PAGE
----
By any standard comparison, SLRP is a much sweeter deal than PERS. It sticks out like a sore thumb. Had any of the commission members and the Governor’s office sat down and worked out a communications strategy they would have been prepared for this. The lack of forward thinking shows Governor Barbour and his staff didn’t take the PERS Commission work seriously. Maybe they’re all too busy lining up other work for next year. Now, the PERS Commission looks to have been nothing more than political grandstanding. Personality politics got ahead of practicality, and left the next generation of Republican leadership holding the bag.
Without a drastic turn of events, the commission will either make no recommendations worth following or, if they do, those recommendations will wither on the vine stuck in some committee in both houses of the legislature. It will happen out of fear, and a lack of organized effort to give people the information they need to understand exactly what is being proposed. In that void will step the pro-spending, pro-state worker crowd with tragic stories about state retirees being kicked out onto the street.
The state employee groups are out in force sending up the warning flags. Where is the “fiscal discipline leaders”? Where does the state GOP stand on helping send out a firm message to counter the misinformation? They’re busy raising money to win elections. That’s great. But, thanks in part to the ill-timed, poorly conceived and unorganized PERS Commission, that job just got harder. This election is now more than a popularity contest based on personalities and the “R” next to a persons name. It’s no longer just about wedge issues and local politics. It’s now also a directive on PERS and SLRP, and with a large voting bloc looking forward to state retirement, that should be a worry for Republicans.
The election should be a call to change the status quo based on winning the battle of ideas. Except for the before mentioned ballot initiatives, and a few claims of principled “fiscal conservatism”, these ideas are missing from the conversation.
With the PERS battle lost, the question becomes how far behind conservatives will be when the same groups begin throwing that weight behind the argument to fully fund MAEP–another sacred cow.
Because of redistricting being punted to 2012, and the probability that it will be further kicked to the courts, lawmakers could be forced to run again next year. If so, will the state GOP be outflanked again due to poor message planning? Will Republican gains–if there are any this year–be reduced to rubble during those elections as the Parents Campaign, superintendents and teachers tee off on anyone who dared not vote to fully fund MAEP?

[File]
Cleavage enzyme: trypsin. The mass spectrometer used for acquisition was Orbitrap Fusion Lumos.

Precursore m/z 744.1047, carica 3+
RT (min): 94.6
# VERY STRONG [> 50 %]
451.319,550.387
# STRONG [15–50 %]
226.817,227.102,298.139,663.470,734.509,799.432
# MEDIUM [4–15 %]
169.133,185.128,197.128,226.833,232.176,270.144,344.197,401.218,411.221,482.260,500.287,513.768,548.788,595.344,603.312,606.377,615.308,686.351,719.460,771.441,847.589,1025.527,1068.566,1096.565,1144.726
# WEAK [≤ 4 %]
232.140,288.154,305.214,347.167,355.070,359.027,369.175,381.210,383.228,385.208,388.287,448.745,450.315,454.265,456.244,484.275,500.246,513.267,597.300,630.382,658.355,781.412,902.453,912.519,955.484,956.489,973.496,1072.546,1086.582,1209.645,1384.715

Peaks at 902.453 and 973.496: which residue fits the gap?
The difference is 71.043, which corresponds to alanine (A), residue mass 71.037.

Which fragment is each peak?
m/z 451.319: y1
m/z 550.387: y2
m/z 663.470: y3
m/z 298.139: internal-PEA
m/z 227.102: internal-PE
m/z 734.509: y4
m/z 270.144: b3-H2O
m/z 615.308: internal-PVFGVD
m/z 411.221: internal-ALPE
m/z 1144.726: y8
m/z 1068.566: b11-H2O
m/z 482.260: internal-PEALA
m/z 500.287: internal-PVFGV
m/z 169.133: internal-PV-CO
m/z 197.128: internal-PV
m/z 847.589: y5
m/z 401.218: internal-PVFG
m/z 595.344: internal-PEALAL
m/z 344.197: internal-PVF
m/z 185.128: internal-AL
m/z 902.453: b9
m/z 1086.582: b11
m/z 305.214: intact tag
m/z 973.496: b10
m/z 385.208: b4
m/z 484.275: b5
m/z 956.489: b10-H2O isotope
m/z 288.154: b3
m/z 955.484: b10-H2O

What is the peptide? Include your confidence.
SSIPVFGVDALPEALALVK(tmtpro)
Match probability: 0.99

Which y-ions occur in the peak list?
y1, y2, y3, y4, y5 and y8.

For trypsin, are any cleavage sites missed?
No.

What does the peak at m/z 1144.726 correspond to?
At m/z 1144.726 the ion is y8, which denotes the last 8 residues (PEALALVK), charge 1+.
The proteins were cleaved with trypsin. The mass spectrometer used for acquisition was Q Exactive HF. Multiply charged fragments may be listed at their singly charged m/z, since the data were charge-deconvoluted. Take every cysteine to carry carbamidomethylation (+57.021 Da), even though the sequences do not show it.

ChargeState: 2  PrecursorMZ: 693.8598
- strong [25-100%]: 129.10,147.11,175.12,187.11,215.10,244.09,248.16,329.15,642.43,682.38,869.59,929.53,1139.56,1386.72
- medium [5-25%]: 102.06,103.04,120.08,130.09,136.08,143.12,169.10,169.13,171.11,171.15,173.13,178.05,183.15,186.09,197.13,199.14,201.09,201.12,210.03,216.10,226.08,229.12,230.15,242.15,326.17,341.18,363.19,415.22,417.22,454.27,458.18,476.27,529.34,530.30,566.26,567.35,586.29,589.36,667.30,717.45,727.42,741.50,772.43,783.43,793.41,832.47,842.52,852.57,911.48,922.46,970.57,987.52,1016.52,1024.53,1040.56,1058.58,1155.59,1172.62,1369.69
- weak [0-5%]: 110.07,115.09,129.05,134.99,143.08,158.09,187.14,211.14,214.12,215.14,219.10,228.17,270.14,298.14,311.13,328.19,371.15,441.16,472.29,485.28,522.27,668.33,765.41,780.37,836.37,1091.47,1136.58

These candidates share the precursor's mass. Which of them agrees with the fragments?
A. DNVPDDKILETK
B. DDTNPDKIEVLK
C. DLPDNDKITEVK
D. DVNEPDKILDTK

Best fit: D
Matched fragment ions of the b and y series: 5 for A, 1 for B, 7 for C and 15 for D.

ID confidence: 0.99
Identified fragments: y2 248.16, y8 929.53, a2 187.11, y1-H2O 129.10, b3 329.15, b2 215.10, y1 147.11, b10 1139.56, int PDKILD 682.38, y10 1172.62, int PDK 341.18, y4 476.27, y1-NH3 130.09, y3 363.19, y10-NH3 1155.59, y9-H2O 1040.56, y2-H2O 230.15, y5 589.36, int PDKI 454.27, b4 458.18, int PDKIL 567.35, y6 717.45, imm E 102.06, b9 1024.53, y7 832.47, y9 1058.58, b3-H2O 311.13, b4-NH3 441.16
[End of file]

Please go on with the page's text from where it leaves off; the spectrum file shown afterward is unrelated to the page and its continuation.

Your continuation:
Why are Republicans working to put fresh new faces in office, then doing nothing to keep the opposition from putting a target on their backs?
Unless the Mississippi GOP becomes a party of practical conservative ideas and solutions, instead of a party of semi-principled personalities, then the tide can and will turn very quickly. The main principle for the GOP right now appears to be little more than winning elections, but it must go deeper if we really believe what we say we believe. It must be about practical and workable solutions. Otherwise, the new blood GOP legislators are no more prepared to implement conservative policy than any other legislator before them.
One thing is certain. The pro-spending, pro-status quo message of the state employees is winning the messaging war. There is no organized effort out there right now to counter it. Mississippi Republicans say they are about people providing solutions, not government. But it is the other side that is working to get out their message. On spending, GOP candidates, current office holders and leadership appear to be waiting for someone else to do the talking for them. They are hoping not to dash their own political ambitions by stepping on the tail of the behemoth state employee groups. Timidity will get us nowhere.
Where are the conservative groups, the pro-fiscal discipline groups, the small-government groups, the TEA Partiers? They are either non-existent, underfunded, or their allegiances are being divided and money divvied up by consultants to play in the political trenches of the current elections.
Repeating the phrase “Mississippi is a conservative state” doesn’t put principles into practice. Times may be good for Republicans in Mississippi these days. But, pretty window dressing doesn’t negate the need for nuts and bolts maintenance.
Democrats in Mississippi don’t walk around with a scarlet “D” sewn onto their coats. For the most part, Mississippi Democrats as a whole aren’t as far to the left as their national counterparts, and those that are know better than to come out and say it. But, they don’t have to. They can use issues like state retirement and school funding to drive the conversation in their direction without worry about the wedge issues turning votes away.
Republicans have to provide the rank-and-file with information ammo, and we have to learn to look past the single mindedness of the current battle and develop strategies to win the war.
Keith Plunkett is the CEO of Horizon Media Marketing, a Political Consulting and Communications Strategy firm. He lives in Flora, Mississippi with his wife and two sons.